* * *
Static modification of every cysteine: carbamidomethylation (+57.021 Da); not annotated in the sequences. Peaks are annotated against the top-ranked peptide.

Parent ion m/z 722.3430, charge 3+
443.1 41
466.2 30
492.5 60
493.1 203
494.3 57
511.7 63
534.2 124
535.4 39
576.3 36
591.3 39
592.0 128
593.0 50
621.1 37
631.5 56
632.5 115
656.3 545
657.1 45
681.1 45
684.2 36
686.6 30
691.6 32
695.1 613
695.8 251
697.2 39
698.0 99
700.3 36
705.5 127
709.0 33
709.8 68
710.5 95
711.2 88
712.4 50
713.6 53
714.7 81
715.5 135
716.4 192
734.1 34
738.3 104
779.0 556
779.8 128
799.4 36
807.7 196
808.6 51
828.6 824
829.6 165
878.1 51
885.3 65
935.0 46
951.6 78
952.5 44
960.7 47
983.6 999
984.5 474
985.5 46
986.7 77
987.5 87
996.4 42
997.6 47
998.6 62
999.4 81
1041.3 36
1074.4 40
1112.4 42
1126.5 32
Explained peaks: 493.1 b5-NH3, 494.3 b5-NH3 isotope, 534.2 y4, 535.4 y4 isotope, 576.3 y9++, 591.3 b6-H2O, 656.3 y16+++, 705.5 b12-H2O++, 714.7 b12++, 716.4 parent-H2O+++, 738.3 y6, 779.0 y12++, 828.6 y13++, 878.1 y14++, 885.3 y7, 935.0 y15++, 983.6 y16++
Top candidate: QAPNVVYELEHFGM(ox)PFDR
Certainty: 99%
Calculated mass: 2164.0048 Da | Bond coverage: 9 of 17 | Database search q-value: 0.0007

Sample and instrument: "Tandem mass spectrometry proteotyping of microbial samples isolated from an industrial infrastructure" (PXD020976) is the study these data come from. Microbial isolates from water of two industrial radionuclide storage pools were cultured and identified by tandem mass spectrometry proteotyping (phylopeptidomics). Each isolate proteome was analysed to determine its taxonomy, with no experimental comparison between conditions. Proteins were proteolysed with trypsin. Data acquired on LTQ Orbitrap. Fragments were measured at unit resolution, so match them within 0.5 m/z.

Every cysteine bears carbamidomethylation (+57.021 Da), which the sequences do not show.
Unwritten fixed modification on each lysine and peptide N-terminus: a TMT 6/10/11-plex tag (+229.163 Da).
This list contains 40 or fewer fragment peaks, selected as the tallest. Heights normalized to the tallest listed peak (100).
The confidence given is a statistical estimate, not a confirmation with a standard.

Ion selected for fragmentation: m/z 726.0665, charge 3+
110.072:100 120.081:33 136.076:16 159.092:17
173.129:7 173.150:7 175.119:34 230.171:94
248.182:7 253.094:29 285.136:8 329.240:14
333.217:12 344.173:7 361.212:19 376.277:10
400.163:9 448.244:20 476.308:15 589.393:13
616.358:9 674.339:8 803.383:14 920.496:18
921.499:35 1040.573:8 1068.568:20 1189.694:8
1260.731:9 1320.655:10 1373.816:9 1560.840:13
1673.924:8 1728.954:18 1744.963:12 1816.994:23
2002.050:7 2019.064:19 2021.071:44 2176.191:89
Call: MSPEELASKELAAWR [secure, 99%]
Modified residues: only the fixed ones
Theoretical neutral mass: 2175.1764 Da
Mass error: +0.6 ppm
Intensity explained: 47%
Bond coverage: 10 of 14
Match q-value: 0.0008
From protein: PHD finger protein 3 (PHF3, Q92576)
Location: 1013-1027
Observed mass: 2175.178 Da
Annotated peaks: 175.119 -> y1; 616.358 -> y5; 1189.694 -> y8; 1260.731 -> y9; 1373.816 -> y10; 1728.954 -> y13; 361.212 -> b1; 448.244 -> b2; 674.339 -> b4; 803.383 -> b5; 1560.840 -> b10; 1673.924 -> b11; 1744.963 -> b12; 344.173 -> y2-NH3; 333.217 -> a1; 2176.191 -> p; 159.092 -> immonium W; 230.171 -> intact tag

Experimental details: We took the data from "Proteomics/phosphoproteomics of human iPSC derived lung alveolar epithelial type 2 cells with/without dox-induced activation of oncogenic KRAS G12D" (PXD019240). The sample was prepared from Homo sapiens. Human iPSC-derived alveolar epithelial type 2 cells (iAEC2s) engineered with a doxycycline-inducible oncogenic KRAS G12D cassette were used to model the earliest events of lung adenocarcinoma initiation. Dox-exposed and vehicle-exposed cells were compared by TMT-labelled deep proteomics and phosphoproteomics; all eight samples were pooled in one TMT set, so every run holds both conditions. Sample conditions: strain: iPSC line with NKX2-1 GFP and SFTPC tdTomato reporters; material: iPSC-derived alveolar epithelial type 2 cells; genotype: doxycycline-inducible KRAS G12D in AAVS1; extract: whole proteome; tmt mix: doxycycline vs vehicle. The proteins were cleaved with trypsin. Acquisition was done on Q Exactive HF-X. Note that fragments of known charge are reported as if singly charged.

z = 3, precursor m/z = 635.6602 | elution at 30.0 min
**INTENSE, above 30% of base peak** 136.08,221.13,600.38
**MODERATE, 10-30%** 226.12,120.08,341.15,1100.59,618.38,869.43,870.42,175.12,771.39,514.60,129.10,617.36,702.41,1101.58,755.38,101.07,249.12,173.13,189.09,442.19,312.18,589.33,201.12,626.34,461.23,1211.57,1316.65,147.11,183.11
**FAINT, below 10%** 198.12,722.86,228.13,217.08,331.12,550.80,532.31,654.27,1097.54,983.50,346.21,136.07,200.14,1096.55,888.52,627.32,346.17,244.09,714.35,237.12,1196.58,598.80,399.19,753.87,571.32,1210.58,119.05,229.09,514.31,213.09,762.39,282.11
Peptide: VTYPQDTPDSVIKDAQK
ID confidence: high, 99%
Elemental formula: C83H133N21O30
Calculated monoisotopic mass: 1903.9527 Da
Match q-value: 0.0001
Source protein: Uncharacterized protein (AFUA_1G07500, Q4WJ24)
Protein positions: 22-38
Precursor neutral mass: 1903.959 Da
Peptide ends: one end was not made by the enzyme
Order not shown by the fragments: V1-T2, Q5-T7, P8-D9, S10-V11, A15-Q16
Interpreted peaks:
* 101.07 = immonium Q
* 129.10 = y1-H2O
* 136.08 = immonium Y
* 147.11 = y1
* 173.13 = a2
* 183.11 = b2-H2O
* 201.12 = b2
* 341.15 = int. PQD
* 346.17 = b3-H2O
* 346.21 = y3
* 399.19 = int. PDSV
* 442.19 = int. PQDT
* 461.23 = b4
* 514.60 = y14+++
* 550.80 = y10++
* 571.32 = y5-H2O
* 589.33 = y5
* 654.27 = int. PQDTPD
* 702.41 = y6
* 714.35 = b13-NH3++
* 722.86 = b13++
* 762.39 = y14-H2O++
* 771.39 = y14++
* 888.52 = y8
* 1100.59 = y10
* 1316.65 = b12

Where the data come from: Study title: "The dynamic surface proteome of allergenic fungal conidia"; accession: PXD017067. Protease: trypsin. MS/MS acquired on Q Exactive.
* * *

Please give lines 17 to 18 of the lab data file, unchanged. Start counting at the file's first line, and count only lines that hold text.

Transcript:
632.5 115
656.3 545